Your resume is the first thing you step out with on your journey from graphic designer student to working graphic designer. It is the key that unlocks the door to having your LinkedIn profile and your portfolio reviewed, and ultimately getting an interview and… a job!
If you’ve arrived at this blog post, congratulations! And not just on finding the post. But congratulations because you are either at a stage in your transition from student to graphic design professional where interviews will happen, or you have the foresight to look ahead to that time.
There are many ways to retouch skin in Photoshop, some more advanced than others. Since each method provides different results, it’s important to know where the image will be published. For example, if you’re retouching the skin in an ad related to food, perhaps the client wants something more natural and with a little retouching, but if you retouch skin for the cosmetic industry, the client likely prefers perfection while keeping some texture, with an appearance of porcelain-like skin.
Meetups and user groups are unique and underrated assets in making the transition from student to working professional.
What makes meetups and user groups unique, and why should they be part of your career pathway from beginning to… wherever it leads?
The old adage “It’s not what you know, it’s who you know” is one-sided. You might be the best friend of the coach of the United States women's national soccer team but if you can’t play soccer, you’re not going to make the team. Better put: It’s not just what you know, it’s also who you know.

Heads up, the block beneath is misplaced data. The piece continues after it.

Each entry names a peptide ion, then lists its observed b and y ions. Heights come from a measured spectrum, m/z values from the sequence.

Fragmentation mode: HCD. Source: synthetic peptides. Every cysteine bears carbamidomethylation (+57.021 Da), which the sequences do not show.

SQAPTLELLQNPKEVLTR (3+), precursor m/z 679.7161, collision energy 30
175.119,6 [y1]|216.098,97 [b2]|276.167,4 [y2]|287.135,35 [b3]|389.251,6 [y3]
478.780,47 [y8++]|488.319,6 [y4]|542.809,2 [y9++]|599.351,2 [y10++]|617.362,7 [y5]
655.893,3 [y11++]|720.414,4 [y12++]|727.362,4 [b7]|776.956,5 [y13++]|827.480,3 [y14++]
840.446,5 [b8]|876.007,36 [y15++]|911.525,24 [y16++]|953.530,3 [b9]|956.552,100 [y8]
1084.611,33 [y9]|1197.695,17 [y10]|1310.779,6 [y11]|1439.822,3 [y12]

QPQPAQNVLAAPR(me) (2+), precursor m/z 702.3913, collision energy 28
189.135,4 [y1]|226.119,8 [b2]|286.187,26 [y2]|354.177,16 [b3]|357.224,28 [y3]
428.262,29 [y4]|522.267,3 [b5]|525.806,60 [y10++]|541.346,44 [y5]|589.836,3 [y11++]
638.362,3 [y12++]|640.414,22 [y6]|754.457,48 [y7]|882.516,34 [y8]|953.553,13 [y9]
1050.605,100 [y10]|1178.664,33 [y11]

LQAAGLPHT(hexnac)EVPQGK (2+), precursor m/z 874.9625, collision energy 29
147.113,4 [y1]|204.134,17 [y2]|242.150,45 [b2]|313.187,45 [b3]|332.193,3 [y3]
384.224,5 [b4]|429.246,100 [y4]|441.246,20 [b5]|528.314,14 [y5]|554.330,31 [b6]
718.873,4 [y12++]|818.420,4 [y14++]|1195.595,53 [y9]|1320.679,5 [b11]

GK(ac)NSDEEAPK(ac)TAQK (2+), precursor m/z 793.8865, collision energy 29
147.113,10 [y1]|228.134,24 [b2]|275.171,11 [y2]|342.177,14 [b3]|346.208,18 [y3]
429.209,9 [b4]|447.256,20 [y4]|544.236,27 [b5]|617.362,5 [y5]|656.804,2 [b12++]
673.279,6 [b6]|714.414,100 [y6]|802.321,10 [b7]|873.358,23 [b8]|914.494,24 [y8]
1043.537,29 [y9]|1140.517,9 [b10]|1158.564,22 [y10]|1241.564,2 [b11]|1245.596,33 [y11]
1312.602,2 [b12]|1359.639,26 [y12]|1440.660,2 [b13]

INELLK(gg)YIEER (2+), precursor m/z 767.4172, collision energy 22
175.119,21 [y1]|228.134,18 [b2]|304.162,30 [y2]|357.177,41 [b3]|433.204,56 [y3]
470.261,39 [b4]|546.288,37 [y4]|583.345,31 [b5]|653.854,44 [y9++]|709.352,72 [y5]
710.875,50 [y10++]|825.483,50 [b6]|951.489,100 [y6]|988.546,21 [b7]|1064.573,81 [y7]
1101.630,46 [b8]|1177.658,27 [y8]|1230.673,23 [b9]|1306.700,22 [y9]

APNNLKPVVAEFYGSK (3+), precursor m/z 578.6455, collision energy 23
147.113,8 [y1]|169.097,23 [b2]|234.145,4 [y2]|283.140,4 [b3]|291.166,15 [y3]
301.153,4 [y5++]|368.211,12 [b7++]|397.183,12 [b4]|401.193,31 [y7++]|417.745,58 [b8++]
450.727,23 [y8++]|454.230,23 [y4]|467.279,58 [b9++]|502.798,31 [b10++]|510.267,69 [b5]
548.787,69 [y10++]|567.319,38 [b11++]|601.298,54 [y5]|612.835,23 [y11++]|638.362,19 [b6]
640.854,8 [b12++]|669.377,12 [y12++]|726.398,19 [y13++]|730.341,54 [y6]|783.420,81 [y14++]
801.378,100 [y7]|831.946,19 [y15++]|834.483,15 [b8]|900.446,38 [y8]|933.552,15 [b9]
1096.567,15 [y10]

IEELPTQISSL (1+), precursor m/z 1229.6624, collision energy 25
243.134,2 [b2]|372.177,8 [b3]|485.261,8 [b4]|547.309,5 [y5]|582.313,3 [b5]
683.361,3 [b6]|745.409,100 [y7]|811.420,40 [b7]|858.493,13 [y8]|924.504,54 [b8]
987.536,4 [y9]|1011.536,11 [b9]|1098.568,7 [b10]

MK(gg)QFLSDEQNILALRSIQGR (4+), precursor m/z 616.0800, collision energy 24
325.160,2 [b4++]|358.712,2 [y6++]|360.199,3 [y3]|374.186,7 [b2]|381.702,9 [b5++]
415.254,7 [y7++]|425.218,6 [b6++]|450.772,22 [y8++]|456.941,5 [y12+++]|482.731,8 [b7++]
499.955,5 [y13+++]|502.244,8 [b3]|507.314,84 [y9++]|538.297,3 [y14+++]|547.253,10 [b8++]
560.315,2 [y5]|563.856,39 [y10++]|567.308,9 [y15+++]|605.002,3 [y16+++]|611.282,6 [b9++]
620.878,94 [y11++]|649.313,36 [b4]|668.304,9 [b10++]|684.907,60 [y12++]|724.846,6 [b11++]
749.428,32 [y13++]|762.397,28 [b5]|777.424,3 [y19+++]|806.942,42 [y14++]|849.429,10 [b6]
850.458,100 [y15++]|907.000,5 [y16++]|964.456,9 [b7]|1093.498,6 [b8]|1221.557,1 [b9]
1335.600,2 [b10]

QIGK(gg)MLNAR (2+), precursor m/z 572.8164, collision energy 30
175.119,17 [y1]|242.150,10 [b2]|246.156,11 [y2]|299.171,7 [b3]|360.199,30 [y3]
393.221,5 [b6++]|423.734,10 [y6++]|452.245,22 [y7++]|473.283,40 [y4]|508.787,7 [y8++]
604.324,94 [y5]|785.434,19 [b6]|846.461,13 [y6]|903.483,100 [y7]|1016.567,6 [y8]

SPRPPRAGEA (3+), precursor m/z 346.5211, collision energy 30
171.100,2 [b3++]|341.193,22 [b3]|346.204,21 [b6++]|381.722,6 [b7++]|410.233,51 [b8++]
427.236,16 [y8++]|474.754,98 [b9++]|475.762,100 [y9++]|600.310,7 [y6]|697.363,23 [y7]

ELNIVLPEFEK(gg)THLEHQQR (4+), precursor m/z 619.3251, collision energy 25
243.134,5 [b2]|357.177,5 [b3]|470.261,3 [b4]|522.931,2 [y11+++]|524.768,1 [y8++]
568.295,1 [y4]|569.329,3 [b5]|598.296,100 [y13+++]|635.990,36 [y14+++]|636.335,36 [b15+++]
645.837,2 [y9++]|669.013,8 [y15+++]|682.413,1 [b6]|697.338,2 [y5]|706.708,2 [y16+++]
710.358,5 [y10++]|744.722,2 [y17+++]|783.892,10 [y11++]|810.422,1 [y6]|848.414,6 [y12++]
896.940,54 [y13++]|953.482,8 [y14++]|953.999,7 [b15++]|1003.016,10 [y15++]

As a communication designer or developer (or both), your portfolio is your calling card. It is the first thing potential clients or employers want to see, to find out what you can do, why you do what you do, and how you do what you do (for more on how to prepare your portfolio for job hunting, see Why Your Design Portfolio Should Emphasize Process, Not Just Content).
Being a dynamic job seeker does not just mean approaching the mission with energy and enthusiasm. Those qualities are important! But there is a specific, scientific meaning to being a dynamic as opposed to a passive job hunter.
In today’s world, job seekers and employers connect through online job boards and networks. Job boards and online job networks overlap but are not the same thing, and a proactive (as opposed to sit-around-and-hope) approach to job hunting requires understanding the difference and the relationship. Let’s break that down.
Let’s start this exploration of job hunting networking with some good news for coding and design students: If you are entering the job market with coding or communication design skills (or both), you are entering at the right time with the right skills.
Once you have assembled your design portfolio content, the remaining piece of the puzzle is to find a place to post it for review online.
Let’s quickly run through the main components you need for your portfolio.